The webinar is free, but registration is required. To sign up, visit https://bit.ly/3sImYy0.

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SPRINGFIELD – The price of EpiPens has greatly increased over the years, causing people with certain allergies to forgo purchasing the life-saving medication. State Senator Julie Morrison (D-Lake Forest) wants to offset the burdensome cost by requiring insurers to cover medically necessary epinephrine injectors.

“With increases in food allergies and other serious allergic conditions, people are relying on EpiPens more than ever,” Morrison said. “Nobody with a serious allergy should go without an epinephrine injector simply because they cannot afford one.”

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In 2019, Morrison passed legislation to require insurers to cover medically necessary epinephrine injectors – also known by the brand name of EpiPens – for minors. However, she wants to take the law one step further by removing the age limitation. Morrison introduced the EpiPen for all legislation last year, but it was stalled due to the onset of the COVID-19 pandemic.

Epinephrine injectors deliver the drug epinephrine to individuals experiencing a severe allergic reaction. Epinephrine works by narrowing blood vessels and opening lung airways, reversing the symptoms of an allergic reaction that, if left untreated, could cause death.

“People are dying because they can’t afford EpiPens,” Morrison said. “That’s wrong.”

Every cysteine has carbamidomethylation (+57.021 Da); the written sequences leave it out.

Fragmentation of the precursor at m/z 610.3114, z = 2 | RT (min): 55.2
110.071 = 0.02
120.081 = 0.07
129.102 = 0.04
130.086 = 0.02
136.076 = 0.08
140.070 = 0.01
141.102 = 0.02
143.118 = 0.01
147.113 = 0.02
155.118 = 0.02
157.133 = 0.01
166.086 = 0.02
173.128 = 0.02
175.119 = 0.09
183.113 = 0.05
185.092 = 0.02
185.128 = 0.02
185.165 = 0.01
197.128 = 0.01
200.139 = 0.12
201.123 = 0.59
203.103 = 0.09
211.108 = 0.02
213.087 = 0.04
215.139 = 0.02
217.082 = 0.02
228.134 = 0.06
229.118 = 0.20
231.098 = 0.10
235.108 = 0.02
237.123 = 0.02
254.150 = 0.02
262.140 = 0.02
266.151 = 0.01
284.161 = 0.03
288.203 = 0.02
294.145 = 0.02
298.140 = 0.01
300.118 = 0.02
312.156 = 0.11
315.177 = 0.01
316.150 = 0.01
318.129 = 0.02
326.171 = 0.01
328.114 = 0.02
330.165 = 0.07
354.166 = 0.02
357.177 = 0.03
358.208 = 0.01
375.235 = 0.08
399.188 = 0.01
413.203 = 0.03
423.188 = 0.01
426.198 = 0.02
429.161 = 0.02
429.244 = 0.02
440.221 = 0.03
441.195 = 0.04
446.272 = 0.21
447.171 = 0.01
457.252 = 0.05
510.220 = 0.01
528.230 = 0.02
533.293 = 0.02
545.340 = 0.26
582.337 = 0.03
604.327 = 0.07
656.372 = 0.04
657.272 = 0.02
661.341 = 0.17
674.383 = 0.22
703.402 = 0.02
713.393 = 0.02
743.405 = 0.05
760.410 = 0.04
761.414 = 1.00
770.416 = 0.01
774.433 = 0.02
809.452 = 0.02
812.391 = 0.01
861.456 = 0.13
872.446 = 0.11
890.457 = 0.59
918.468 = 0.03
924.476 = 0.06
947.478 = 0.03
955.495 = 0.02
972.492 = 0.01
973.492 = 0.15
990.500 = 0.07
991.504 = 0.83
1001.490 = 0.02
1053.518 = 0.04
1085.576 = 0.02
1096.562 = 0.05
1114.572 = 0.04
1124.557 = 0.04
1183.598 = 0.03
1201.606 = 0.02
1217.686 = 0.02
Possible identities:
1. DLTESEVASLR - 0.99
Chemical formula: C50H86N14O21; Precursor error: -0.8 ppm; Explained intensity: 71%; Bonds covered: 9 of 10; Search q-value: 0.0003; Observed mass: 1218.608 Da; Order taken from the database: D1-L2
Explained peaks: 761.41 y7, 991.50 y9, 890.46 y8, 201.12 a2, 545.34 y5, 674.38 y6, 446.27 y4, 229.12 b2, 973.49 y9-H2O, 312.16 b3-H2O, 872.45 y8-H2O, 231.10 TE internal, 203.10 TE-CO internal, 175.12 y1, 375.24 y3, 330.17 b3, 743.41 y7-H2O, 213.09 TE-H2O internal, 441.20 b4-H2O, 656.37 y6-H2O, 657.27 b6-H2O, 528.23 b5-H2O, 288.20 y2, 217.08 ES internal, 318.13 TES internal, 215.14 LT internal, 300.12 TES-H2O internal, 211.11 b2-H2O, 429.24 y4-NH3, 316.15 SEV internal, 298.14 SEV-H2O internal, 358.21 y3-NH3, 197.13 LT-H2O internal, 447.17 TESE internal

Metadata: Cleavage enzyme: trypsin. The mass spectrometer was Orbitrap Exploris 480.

Senate Bill 1917 was filed last week. Morrison hopes to present it in committee soon.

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SPRINGFIELD – Following up on her promise to hold local health departments and other COVID-19 vaccine stakeholders accountable, State Senator Julie Morrison (D-Lake Forest) led a Senate hearing Monday to receive updates on the statewide distribution plan.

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“Doses and distribution of the vaccine are ramping up, but we still have eligible people who have struggled to get an appointment,” Morrison said. “However, the number of people vaccinated and the promise from the federal government to increase supply have given me hope for the future.”

Last month, Morrison hosted a Senate hearing to get to the bottom of the confusing vaccination distribution process and call for a more comprehensive and timely plan. During the Feb. 11 meeting, she and other members of the Senate Health Committee raised concerns about the number of available vaccines and the competitive crowd.

Illinois Department of Public Health Director Dr. Ngozi Ezike reassured the group people will receive their vaccines as quickly as possible. During Monday’s update, Ezike said more than four million vaccines have been administered in Illinois – an exciting milestone that has led to over 25% of adults getting their dose.